Georgetown University’s Newspaper of Record since 1920

The Hoya

Georgetown University’s Newspaper of Record since 1920

The Hoya

Georgetown University’s Newspaper of Record since 1920

The Hoya

Prevent Assualts By Promoting Self Defense

Can you remember a week when you didn’t see a Department of Public Safety report about an assault on or near campus? Assaults have become so frequent that we are accustomed to them and numb to their effects.

The perpetrators of these crimes do not target a specific group. The victims include men and women, the old and the young, and even the DPS officers who are paid to protect the school and its students.

Assaults should not be tolerated. There are a handful of things that the university has tried to do to decrease crime on and around campus, including putting up more street lights off and on campus, putting up call boxes throughout campus, more camera surveillance, increasing the number of Metropolitan Police Department and DPS officers to patrol our streets, and giving students regular reminders in the “Security Alert” e-mails: not to walk alone during the night, to always lock their doors, to be on lookout for suspicious behavior and to use SafeRides.

But the university has also had its share of security struggles, including its inability to ensure that all the call boxes are functional or to offer competitive wages to DPS officers.

No matter what the university does, however, it seems infeasible for DPS officers to closely monitor every inch of campus or to expect students to always have access to a nearby callbox.

With this in mind, perhaps the university’s focus should shift from boosting enforcement to better preparing students to defend themselves. It may be surprising to many, but Georgetown actually does already have a self-defense class, one that the university should further support if it wants to mitigate the effects of assault.

The Women’s Center began offering self-defense courses in 1999, contracting the non-profit group, DC Impact, to teach female students basic self-defense techniques. These six-week basic self-defense courses are offered once each semester on campus. The leaders of Georgetown University Men Advocating Relationship Responsibility with the Women’s Center have thoroughly researched a handful of self-defense classes – from small organizations to large organizations such as DC Rape Crisis – in order to get the best price, without losing quality of service.

They eventually got the best deal from DC Impact. The overall cost of contracting DC Impact to teach the course is too large for the Women’s Center’s budget. As a result, it charges a nominal fee ($40 for students and $50 for non-students in 2007); this fee covers approximately one-third of the total cost of the self-defense course. The Women’s Center pays the balance, with additional support from departmental co-sponsors. This fee has been too much for the Center to handle – so it has been forced to cut one class and reduce the size of the remaining one. How is it possible that the university does not allocate more money to the Women’s Center for this worthwhile program?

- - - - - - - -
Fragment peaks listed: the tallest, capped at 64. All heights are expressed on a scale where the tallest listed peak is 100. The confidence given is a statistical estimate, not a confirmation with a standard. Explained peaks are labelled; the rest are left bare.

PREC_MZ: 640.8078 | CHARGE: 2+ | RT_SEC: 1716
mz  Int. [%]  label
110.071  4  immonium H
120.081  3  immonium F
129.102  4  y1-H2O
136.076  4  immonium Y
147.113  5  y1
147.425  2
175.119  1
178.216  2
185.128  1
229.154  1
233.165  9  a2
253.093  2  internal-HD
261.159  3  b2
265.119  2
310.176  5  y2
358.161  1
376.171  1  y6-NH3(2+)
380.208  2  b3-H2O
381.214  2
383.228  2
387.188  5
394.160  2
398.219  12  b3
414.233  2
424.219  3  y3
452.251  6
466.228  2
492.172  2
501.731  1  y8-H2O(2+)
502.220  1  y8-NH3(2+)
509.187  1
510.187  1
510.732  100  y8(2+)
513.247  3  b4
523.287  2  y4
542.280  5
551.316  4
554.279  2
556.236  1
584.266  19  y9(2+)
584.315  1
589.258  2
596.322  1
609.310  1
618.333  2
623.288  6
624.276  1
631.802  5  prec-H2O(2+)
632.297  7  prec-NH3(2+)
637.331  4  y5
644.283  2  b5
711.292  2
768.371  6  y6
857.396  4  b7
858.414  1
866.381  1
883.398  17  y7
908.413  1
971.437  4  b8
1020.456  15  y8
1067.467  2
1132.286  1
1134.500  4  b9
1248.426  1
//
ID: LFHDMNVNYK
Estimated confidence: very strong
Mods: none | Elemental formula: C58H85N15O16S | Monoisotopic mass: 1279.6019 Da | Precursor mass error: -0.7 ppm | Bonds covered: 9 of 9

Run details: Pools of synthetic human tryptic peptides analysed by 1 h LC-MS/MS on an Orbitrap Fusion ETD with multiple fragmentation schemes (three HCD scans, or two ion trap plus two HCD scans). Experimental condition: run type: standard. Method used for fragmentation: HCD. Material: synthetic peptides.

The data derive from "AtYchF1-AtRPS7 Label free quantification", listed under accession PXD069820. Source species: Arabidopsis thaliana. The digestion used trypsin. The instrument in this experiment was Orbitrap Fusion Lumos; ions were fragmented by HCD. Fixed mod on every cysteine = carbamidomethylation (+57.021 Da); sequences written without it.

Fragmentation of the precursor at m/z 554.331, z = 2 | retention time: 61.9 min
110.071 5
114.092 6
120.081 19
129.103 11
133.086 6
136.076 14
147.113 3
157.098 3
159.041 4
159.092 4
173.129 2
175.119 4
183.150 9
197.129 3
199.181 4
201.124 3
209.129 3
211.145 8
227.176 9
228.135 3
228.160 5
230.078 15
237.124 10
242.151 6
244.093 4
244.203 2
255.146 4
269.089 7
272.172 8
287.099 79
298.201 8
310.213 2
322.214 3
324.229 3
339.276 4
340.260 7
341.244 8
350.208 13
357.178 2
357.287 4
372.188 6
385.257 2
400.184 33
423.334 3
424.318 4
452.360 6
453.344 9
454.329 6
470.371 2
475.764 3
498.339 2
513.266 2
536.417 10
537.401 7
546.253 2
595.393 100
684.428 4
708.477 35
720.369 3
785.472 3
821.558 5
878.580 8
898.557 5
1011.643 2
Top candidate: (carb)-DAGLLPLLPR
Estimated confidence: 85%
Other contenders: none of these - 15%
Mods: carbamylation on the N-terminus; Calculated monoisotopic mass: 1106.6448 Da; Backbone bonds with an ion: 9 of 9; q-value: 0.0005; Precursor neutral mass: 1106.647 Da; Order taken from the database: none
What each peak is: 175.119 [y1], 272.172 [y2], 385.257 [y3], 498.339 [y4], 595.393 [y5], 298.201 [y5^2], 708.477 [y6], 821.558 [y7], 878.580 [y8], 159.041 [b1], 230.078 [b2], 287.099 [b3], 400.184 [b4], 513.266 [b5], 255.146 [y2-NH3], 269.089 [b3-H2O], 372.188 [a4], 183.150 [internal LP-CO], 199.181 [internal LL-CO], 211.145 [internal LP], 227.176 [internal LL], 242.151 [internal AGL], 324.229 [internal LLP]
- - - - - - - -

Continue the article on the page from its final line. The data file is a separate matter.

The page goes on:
The Center is now supporting a joint venture with GUMARR to have a permanent co-sponsorship to cover the full cost of the self-defense course so that students, both men and women, can take full advantage of this resource. GUMARR has looked for money from other clubs and has even tried applying for scholarships. Still, as a Student Activities Commission club, its financial resources are very limited. Students should not have to pay to learn how to defend themselves. A contract has been secured, a room has been secured, but funding is still missing in action.

I now ask GUSA to help – in its Senate and in its executive branch – to stand up and propose a change. In its Web site, the student association claims to be “working to ensure student safety” and to “achieve positive goals for student life.” But the executive branch has offered to give a mere few hundred dollars after many tedious, circular conversations when the need for this class is actually over $2000.

It is time for GUSA, as well as University, to help make a real, positive difference for the GU community and truly show its support to instate a free self-defense class since the university is at the moment not providing adequate financial support . One might argue that it is not worth it to offer a free class, because it might not make a substantial difference in the number of assaults and that people might not take the class seriously if it was free.

Of course this class wouldn’t be the be-all and end-all solution to assaults on campus, but hopefully the university will see that this class will become a success and begin to provide the funding itself. Even if this program does not become a strong success story, at least GUSA can tell the student body that voted it in that they tried to make a change and support the program in the mean time. And at this point, any change from the status quo in regards to protecting our students is a positive one.

Levine Thomas is a senior in the College and a former web editor of THE HOYA.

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